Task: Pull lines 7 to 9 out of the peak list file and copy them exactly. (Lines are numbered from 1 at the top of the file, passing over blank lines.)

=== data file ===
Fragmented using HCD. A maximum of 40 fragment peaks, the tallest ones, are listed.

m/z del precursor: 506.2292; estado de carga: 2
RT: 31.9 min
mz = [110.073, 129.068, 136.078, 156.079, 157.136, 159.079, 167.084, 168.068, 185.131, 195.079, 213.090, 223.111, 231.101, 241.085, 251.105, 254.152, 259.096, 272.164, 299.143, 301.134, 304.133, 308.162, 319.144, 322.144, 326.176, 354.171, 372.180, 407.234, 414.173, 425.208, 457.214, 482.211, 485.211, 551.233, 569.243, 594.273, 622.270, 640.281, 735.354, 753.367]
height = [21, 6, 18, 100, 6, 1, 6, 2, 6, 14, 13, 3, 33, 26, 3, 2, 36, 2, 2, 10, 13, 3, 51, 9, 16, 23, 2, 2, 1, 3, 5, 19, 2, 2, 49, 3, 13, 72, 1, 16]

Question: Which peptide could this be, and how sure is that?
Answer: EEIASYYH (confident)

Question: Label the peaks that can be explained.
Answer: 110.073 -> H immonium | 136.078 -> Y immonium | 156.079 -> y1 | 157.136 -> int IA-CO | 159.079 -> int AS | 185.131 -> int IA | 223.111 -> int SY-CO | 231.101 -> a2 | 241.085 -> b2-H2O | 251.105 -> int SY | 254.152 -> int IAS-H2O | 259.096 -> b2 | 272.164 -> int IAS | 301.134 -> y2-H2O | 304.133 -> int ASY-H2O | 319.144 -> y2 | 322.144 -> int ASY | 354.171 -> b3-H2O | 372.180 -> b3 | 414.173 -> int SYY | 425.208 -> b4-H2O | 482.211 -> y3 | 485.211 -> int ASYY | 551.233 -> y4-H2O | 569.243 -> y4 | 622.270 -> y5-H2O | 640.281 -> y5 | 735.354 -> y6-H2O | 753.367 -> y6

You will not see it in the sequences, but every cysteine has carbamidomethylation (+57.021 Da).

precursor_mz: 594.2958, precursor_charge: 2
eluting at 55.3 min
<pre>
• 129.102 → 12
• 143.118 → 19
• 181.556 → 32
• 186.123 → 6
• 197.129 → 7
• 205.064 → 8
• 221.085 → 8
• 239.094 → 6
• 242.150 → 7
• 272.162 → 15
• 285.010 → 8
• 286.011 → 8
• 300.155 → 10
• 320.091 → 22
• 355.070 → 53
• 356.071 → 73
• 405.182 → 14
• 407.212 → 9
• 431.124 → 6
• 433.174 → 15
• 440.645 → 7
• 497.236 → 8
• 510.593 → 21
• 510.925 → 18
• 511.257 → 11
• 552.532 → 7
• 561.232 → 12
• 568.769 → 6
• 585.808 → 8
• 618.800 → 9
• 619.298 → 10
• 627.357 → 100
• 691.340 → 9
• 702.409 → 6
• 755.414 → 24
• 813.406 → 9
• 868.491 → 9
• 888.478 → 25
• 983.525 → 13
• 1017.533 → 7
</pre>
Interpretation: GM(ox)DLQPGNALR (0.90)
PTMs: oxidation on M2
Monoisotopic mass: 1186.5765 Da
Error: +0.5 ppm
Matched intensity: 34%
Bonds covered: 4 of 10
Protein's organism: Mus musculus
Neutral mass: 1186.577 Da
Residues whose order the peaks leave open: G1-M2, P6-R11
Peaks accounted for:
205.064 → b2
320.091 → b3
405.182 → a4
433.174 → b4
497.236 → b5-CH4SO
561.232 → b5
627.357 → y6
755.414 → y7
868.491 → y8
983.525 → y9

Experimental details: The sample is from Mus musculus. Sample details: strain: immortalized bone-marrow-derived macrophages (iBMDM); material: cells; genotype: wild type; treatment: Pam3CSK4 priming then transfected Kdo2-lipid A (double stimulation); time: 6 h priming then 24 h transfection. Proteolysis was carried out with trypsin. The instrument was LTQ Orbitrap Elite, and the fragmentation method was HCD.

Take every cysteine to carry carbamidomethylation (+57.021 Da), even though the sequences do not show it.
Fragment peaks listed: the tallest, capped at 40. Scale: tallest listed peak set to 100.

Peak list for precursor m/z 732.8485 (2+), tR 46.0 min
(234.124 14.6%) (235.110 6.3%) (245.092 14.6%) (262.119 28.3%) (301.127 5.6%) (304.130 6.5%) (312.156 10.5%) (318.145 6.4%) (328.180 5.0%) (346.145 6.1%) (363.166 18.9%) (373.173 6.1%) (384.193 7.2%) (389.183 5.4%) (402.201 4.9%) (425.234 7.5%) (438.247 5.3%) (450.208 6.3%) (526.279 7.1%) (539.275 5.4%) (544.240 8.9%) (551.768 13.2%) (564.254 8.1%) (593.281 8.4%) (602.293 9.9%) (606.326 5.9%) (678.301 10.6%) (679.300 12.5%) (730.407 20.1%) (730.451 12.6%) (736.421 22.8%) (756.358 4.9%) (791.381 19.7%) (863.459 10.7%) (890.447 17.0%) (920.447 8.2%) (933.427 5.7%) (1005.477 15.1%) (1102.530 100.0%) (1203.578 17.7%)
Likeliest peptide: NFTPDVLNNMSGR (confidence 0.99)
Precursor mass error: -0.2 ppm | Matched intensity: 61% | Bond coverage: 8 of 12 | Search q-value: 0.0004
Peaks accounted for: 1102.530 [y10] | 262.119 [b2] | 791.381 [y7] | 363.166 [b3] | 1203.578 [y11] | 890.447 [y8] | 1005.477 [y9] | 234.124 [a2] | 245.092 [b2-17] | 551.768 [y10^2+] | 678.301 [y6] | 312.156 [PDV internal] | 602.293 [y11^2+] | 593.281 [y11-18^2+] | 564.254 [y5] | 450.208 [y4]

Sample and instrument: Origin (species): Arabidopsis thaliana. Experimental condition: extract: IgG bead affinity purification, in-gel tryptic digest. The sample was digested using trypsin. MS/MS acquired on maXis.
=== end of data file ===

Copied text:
Answer: EEIASYYH (confident)

Question: Label the peaks that can be explained.
Answer: 110.073 -> H immonium | 136.078 -> Y immonium | 156.079 -> y1 | 157.136 -> int IA-CO | 159.079 -> int AS | 185.131 -> int IA | 223.111 -> int SY-CO | 231.101 -> a2 | 241.085 -> b2-H2O | 251.105 -> int SY | 254.152 -> int IAS-H2O | 259.096 -> b2 | 272.164 -> int IAS | 301.134 -> y2-H2O | 304.133 -> int ASY-H2O | 319.144 -> y2 | 322.144 -> int ASY | 354.171 -> b3-H2O | 372.180 -> b3 | 414.173 -> int SYY | 425.208 -> b4-H2O | 482.211 -> y3 | 485.211 -> int ASYY | 551.233 -> y4-H2O | 569.243 -> y4 | 622.270 -> y5-H2O | 640.281 -> y5 | 735.354 -> y6-H2O | 753.367 -> y6